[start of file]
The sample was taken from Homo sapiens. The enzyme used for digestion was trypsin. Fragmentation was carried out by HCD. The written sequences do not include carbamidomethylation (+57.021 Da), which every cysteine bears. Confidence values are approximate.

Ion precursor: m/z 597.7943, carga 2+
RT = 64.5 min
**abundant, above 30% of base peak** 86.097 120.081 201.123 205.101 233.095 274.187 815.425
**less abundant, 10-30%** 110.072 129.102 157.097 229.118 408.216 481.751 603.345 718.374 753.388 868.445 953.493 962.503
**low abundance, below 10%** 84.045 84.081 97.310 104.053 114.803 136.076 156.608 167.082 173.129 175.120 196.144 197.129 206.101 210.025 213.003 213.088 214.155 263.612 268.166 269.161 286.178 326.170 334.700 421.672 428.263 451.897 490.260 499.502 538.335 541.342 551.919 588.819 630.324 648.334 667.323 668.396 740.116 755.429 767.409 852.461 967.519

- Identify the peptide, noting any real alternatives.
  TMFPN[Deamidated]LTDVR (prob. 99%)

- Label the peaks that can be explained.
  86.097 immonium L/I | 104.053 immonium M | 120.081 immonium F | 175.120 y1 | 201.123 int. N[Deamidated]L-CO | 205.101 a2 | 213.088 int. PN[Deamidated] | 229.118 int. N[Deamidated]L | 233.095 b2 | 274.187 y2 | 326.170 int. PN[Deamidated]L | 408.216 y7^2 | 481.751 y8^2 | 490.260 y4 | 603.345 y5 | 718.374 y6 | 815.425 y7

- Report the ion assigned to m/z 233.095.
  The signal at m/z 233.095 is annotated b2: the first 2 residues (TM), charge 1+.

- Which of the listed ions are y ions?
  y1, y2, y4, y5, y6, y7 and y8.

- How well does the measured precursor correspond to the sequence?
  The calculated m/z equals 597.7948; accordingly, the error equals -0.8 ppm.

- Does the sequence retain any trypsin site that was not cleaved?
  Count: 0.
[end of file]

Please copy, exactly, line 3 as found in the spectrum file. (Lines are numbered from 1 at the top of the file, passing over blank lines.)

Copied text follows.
RT = 64.5 min